By Wednesday evening, many of my friends were among thousands stuck in Tahrir, which was still surrounded by pro-Mubarak armed men. Egypt’s Minister of Health had reported that five hundred people were injured and one killed in Wednesday’s afternoon violence—a figure he updated Thursday to eight deaths and 900 injuries. A friend—who saw it from an apartment overlooking the square—told me a fire had broken out on top of the Egyptian Museum. Activists were posting Facebook updates by the second, when possible identifying those hurt or detained, and making urgent pleas for help—for medical supplies and to transport injured protesters to hospitals. I heard that a journalist I knew had been severely wounded. The defence ministry was urging people to go home, and there were reports that armed men were circling Tahrir and fanning out across the city. In my neighborhood, the civilian patrols who have manned our streets for the past week (using passwords, changed daily, to admit residents) had been warned that the night would be rough.
At around 1 AM Thursday morning, there were reports of new gunfire and explosions in Tahrir. There was also shouting near my house, and someone was roaring into a loud speaker in the distance—I couldn’t make out what. I could hear explosions somewhere in the distance—perhaps across the river. A rumor spread that thugs would storm Tahrir at dawn. There were already flames in the square, and pro-Mubarak men were hurling Molotov cocktails and glass at protesters from a bridge. Reports of protesters who had gone missing—“kidnapped”—began to come in on social networking sites. Some activists and civilian volunteer patrols had managed to detain thugs and hand them over to the military. An activist tweeted, “We find that every thug arrested has ‘Police’ written on his ID. Those are the only pro-Mubarak protesters” Several confiscated police IDs were posted on the internet.
My father, who lives in another central Cairo neighborhood, called me early Thursday morning, warning of the escalating violence downtown. A friend of his who tried to make her way over one of the bridges to Tahrir around 6 AM had been stopped by armed thugs and warned to turn back if she cared for her life. I also learned that the 72-year-old father of a friend of mine had been hit by a stolen car filled with thugs in the middle of the night as he patrolled the streets with other civilians, and is now in an ICU. Reports of armed men around downtown were streaming in every minute.
Asked what it would do to quell the violence, the government only said, “we will invite, and re-invite, opposition parties to the negotiating table for discussions.” On State TV, which seemed to be broadcasting events from a parallel universe, the pro-Mubarak protesters were being depicted as “pro stability.” I got news that the deputy head of the Egyptian state channel Nile TV had resigned half way through the day—unable, she said, to feed the government’s lies. There was much talk, meanwhile, about who was behind the pro-regime mayhem. Even though some people attribute it broadly to the “government,” many believe it has perhaps been orchestrated by former minister of the interior Habib El Adly and leading members of the ruling National Democratic Party—in particular businessmen, who have benefited greatly from the regime. Among the NDP strongmen often mentioned is Ahmad Ezz, who is suspected by many of having manipulated and financed the rigged parliamentary elections in November. There had also been hired thugs out during those elections and the NDP is known to have unleashed hundreds of them to ensure victory.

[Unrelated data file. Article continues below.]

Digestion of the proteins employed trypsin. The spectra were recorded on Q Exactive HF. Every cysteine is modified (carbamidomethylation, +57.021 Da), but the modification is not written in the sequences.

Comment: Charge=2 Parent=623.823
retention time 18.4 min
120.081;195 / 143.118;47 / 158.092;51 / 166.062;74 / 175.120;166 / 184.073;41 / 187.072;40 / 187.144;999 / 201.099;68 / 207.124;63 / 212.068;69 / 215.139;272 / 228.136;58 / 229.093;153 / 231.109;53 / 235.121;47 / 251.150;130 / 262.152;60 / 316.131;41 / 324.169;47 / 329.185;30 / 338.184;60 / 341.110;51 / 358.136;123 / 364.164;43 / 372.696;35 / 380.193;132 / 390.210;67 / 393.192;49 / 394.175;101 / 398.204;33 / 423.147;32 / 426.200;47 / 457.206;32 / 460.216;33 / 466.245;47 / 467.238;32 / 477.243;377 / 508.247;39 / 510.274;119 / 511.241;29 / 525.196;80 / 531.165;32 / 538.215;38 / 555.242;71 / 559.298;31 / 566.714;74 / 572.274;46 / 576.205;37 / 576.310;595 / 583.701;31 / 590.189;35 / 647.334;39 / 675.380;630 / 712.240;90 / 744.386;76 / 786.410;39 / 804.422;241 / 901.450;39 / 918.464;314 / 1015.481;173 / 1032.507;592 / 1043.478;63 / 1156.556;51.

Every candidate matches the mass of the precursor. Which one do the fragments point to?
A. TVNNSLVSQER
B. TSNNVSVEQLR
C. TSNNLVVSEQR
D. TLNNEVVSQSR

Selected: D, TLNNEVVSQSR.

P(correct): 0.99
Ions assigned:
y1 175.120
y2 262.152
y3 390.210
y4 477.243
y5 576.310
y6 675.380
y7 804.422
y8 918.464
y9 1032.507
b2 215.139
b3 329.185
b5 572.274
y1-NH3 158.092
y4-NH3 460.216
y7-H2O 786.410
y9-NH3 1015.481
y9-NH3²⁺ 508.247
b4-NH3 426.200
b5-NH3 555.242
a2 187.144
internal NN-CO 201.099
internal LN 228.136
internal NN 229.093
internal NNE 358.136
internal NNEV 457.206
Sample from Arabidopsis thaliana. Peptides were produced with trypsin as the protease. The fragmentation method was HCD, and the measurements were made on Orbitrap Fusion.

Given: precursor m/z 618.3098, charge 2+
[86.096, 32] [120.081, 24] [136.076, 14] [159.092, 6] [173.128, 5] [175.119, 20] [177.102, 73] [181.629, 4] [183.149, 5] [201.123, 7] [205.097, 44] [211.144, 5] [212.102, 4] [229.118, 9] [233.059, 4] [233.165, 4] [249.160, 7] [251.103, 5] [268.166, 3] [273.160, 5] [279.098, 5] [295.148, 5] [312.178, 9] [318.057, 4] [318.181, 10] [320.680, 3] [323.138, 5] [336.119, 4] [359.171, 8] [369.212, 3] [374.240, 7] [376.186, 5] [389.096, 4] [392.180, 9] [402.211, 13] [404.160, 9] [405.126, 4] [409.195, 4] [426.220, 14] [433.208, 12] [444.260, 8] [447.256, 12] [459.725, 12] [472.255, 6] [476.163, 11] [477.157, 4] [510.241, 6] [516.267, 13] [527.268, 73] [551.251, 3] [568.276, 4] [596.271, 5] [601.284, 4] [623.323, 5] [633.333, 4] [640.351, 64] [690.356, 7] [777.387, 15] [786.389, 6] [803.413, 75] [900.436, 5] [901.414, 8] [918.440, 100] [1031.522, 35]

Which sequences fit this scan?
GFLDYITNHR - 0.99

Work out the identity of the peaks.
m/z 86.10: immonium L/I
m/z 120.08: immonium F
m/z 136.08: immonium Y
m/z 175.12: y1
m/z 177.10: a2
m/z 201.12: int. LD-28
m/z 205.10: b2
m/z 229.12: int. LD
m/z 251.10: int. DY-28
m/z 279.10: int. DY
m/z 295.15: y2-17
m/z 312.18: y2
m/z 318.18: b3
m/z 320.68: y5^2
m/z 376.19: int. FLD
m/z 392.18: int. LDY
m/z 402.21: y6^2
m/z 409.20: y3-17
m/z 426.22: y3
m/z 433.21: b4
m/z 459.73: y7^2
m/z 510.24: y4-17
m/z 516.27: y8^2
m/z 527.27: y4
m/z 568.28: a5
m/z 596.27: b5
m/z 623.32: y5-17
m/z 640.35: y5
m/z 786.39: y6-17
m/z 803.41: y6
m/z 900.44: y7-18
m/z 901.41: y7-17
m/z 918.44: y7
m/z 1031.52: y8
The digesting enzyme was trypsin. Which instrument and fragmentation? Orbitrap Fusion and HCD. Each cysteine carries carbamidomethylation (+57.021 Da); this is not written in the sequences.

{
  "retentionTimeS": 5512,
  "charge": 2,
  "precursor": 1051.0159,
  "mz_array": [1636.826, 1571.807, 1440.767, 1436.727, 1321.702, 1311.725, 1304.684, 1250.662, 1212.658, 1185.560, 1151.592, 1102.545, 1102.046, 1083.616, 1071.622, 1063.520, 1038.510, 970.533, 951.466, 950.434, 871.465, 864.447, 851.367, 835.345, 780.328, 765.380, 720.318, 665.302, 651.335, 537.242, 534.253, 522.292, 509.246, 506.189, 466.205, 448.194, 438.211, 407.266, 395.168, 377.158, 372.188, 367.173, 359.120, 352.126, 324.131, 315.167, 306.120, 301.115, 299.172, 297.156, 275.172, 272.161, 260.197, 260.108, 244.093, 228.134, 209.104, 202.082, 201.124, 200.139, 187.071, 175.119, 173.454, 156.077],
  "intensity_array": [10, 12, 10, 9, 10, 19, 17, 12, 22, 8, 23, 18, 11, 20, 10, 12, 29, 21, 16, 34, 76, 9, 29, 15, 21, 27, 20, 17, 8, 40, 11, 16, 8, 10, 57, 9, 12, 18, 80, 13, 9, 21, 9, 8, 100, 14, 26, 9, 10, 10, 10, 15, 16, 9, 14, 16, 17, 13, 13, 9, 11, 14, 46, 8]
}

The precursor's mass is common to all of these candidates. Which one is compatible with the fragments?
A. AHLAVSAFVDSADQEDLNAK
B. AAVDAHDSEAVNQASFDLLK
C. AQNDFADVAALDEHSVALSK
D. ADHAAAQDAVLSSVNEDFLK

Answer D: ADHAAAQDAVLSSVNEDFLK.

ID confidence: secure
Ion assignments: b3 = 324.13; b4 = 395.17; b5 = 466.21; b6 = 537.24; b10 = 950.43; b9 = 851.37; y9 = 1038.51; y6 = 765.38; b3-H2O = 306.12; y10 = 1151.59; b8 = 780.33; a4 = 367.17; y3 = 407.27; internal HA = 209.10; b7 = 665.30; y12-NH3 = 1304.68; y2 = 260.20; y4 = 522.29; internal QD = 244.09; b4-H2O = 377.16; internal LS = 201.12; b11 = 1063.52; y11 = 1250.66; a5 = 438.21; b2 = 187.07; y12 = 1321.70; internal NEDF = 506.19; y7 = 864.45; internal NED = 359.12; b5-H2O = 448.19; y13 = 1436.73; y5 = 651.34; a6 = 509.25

Many people I am in touch with have been trying to get food and medical supplies into Tahrir since early Thursday morning, but most routes in are now blocked by thugs. “Everywhere I turn I find men with knives and guns,” a friend who was heading there by car with supplies told me at 9 AM. On Facebook, friends and activists are posting feeds: “5 of my journalist friends have been beaten and had their equipment confiscated. The pro-mubarak thugs are targeting journalists.” And another: “Friend was trying to deliver medical supplies, they smashed his car and he had to turn & run away #Jan25”. As gunshots and machine-gun fire are reported across the city, hospital workers describe overwhelming numbers of people coming in with concussions, internal bleedings, and third-degree burns. One activist tweets, “We’ve lost 10 Egyptians in the first gulf war in ’91 and 307 in our war with Mubarak. #egypt.”
Aida Seif El Dawla, the human rights activist who runs the downtown El Nadim Centre for victims of violence, has been posting news of kidnappings, injuries, and deaths. At 12:16 PM she writes, “Watching Mubarak’s terrorism first hand from the window. Officer supervising the violence.” At 4 PM a friend called from downtown. He was out of breath and panicking—he had just seen a group of thugs drag a foreign-looking man down the street, beating him, accusing him of being an Israeli spy.
Later in the day Aida Seif tweets: “Tomorrow, Anger Friday. Demonstrations all over Egypt chanting Mubarak OUT!”